[ntp:questions] Re: "Listen on" semantics

Danny Mayer mayer at ntp.isc.org
Fri Sep 15 04:06:32 UTC 2006

Luc Pardon wrote:
> Danny Mayer wrote:
>> Luc Pardon wrote:
>>>     In any case, it looks like it will always listen on and on
>>> the wildcard interface, there is no way to disable those.
>> Right. That was deliberate. You always want to listen on those addresses
>> as well as ::1 and ::. Is there and issue with that?
>    That depends on one's definition of "issue" <g>.
>    In my view it certainly does not meet the "principle of least
> surprise". It might be OK now because of the single -I limitation. But
> as soon as we can specify multiple addresses, if I want it to listen on
> I will tell it to. I mean, I would expect this to be "all or
> nothing": Either I let it use the defaults, or I take control. As it is
> now, it is a little bit of both and that is, well, surprising.

This is actually a bit more complicated than this. First let me explain
what the -I interface option really means. The code binds to all
available addresses on all interfaces irrespective of what options you
specify. What -I really does is specify to ONLY accept those packets
that arrive on that specific interface and it drops all packets arriving
on all other interface. It's still listening on those addresses. More on
this in a moment.

Since you are able to only specify one interface this way it is
important to be able to still listen on the loopback interface since you
usually want to keep this enabled. You can if you want specify the
loopback interface it it will only listen on that, not very useful.

If you don't want to wait and REALLY want to disable the loopback
interface you can just as effectively do that with restrict statements.
The main difference between the two methodologies is that the -I option
drops this right away while a restrict statement has to progress much
further into the code before dropping the packet.

Even when we allow you to specify multiple specific addresses or
interfaces the code will still bind to ALL addresses but drop any packet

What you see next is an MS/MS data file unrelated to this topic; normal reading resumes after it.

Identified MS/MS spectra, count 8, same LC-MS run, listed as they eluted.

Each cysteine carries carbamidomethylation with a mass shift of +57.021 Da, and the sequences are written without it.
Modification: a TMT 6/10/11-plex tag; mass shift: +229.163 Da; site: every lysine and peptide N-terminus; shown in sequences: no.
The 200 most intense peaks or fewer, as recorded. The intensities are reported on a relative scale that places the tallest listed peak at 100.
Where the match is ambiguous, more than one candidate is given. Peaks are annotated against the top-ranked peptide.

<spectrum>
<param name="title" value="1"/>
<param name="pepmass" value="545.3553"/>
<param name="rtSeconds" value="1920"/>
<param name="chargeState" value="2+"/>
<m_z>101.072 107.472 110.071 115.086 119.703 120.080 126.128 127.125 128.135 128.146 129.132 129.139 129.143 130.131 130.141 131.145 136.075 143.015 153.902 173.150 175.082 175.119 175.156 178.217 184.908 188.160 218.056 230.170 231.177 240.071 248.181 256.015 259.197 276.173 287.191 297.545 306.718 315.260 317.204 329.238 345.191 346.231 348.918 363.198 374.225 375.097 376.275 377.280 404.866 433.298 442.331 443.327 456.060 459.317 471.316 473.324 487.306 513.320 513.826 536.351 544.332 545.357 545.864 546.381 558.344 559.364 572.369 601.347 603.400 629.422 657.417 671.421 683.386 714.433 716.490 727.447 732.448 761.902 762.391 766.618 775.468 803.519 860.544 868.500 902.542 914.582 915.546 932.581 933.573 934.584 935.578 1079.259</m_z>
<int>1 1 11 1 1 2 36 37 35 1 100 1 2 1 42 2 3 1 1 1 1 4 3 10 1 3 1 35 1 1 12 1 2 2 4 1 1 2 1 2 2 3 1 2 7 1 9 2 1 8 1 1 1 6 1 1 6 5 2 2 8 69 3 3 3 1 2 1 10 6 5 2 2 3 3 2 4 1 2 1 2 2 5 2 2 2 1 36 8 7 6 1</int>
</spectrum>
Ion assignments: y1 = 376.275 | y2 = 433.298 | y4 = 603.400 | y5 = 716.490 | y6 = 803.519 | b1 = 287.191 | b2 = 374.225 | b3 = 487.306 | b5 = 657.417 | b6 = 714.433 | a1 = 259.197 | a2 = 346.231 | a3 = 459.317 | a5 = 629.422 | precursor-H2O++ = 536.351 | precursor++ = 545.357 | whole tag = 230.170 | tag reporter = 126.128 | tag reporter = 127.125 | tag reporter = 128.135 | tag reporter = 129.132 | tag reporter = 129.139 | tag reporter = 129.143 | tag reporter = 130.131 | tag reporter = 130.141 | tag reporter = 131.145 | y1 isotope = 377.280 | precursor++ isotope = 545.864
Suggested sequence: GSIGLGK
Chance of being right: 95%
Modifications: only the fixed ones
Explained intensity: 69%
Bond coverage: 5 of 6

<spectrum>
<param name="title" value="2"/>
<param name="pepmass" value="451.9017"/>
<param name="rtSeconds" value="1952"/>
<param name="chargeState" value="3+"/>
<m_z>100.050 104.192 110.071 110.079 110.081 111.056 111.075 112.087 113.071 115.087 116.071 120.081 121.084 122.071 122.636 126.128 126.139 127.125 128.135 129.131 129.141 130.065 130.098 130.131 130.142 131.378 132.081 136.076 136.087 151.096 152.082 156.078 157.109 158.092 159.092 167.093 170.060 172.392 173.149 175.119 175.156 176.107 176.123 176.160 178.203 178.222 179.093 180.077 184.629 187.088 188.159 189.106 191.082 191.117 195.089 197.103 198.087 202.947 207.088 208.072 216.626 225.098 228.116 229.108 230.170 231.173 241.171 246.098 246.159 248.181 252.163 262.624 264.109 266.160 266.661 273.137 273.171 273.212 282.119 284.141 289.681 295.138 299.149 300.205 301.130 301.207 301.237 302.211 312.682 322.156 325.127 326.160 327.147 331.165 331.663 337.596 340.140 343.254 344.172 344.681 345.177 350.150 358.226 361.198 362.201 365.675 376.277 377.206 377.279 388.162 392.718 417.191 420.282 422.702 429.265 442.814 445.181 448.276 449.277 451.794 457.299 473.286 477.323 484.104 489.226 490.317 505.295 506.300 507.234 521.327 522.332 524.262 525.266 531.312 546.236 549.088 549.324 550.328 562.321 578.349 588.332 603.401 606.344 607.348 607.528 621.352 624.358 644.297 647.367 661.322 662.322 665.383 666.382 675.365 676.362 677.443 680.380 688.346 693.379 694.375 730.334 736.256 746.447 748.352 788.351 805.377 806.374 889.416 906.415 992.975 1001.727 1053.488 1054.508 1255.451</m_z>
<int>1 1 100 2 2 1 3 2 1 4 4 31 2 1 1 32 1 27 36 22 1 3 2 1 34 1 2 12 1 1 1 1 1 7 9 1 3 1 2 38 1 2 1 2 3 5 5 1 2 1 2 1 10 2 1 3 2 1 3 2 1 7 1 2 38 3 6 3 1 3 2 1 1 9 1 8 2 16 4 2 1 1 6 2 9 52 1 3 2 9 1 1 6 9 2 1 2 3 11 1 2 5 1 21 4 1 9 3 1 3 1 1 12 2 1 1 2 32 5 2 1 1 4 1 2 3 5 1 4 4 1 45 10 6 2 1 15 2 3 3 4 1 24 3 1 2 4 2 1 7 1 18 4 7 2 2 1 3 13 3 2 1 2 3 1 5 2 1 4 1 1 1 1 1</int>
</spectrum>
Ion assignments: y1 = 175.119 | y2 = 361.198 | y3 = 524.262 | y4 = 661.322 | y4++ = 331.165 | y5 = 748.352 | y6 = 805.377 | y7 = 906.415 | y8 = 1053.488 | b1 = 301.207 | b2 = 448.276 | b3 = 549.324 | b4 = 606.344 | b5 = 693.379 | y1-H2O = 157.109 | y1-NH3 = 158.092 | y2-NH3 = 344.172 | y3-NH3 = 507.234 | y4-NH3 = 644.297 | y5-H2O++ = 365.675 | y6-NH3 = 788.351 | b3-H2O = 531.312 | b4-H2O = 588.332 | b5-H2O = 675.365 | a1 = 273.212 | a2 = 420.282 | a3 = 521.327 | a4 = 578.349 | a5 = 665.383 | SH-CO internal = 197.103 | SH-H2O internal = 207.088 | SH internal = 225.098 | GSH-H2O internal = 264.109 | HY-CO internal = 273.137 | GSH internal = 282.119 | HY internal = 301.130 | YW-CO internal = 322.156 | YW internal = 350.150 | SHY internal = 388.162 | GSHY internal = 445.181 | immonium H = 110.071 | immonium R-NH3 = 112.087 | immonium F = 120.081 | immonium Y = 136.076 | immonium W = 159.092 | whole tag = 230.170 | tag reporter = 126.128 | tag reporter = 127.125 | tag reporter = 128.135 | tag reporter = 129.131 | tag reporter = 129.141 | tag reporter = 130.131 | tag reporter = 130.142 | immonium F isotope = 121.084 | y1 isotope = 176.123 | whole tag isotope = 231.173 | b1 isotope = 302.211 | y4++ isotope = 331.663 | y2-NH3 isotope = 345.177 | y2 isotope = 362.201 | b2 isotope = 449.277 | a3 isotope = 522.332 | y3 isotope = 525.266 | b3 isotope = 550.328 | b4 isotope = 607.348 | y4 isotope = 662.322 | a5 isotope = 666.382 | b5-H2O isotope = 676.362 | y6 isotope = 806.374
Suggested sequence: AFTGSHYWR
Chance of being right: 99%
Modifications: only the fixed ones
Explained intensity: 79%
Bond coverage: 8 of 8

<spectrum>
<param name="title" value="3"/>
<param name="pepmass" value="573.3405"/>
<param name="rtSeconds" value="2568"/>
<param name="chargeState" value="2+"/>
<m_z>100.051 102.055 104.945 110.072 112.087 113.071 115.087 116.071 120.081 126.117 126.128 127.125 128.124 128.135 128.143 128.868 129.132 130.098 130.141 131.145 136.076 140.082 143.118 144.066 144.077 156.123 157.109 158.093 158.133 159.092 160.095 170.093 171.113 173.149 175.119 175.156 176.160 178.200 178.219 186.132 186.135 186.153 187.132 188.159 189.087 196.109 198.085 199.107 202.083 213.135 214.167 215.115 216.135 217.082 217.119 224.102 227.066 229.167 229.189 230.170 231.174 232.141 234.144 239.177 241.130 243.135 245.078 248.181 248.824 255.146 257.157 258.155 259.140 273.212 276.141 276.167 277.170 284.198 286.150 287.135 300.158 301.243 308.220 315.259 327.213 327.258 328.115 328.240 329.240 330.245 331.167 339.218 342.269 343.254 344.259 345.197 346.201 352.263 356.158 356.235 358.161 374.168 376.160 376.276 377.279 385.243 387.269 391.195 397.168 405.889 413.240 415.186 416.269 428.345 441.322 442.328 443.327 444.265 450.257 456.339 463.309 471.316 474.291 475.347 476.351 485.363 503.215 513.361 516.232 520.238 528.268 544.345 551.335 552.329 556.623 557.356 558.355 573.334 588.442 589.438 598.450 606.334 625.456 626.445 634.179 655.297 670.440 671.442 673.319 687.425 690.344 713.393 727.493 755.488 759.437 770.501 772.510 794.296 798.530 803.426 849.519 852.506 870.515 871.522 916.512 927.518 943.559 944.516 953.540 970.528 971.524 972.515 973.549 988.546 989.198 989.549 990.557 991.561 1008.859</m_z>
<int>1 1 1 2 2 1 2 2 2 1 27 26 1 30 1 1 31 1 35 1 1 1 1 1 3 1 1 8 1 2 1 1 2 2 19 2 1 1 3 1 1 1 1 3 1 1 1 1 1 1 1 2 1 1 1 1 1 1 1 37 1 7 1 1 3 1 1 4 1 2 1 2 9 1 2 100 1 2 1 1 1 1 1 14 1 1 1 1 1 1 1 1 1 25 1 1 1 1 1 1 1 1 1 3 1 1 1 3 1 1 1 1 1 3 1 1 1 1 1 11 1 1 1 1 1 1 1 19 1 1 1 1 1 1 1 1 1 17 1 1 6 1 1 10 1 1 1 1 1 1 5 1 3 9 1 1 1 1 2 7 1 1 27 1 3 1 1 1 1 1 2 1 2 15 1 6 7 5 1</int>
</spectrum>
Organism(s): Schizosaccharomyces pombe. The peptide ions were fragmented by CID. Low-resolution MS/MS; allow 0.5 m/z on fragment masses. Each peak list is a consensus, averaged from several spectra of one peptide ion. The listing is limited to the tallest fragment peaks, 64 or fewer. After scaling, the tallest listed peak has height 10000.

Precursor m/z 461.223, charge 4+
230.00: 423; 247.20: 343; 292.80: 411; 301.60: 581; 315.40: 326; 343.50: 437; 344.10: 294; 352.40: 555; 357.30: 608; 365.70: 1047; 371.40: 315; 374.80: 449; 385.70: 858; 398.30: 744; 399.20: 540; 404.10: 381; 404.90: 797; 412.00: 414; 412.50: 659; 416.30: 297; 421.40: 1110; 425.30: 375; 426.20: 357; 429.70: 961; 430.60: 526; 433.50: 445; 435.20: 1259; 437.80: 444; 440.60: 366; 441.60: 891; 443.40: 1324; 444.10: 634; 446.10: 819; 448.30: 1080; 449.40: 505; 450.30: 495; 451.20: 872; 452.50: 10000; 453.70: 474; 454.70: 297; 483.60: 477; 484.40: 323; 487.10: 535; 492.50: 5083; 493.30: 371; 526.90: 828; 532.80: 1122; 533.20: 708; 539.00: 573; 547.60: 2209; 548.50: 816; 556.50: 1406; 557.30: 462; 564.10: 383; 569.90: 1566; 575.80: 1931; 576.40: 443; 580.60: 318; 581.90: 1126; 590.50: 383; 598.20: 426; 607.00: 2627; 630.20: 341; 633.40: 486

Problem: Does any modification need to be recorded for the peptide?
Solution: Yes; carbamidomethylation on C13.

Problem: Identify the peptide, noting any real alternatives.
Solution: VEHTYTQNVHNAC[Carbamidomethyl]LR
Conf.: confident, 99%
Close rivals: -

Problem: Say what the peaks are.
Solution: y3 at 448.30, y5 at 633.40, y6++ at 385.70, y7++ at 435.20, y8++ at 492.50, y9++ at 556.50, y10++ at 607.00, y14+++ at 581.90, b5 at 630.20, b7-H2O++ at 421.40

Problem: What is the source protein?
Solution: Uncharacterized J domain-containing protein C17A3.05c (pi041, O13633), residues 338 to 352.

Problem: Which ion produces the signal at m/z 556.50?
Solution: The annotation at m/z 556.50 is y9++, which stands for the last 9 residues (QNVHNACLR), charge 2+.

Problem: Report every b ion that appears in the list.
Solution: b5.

arriving on an address you don't want.

>    There is also the issue of security. It is generally accepted as
> common sense that one should only install and run the services and open
> the ports that are absolutely needed.

Here we are ahead of you. By binding to all interfaces and addresses we
prevent other applications using them. The worst thing you can have is
two different applications modifying the clock. The results would be
totally unpredictable. Sometimes security involves doing more rather
than less. In addition restrict statements allow you to refine the types
of packets the server will accept and how it will respond and react to them.

>    You may argue that in this particular case it doesn't hurt, and you
> may or may not have a point. But from the "common sense" point of view
> that is irrelevant. The only question is: do I absolutely need it under
> all circumstances? If not, don't open it.

No, on the contrary, you MUST open all of them or it WILL hurt. If you
want to change the behavior in some way, use restrict statements. This
is unlike almost any other application server where it doesn't matter if
another application or a different instance of the same application
could run. Here it DOES matter.

My two shillings worth.


>    Just my 0.02 Euro.
>    Luc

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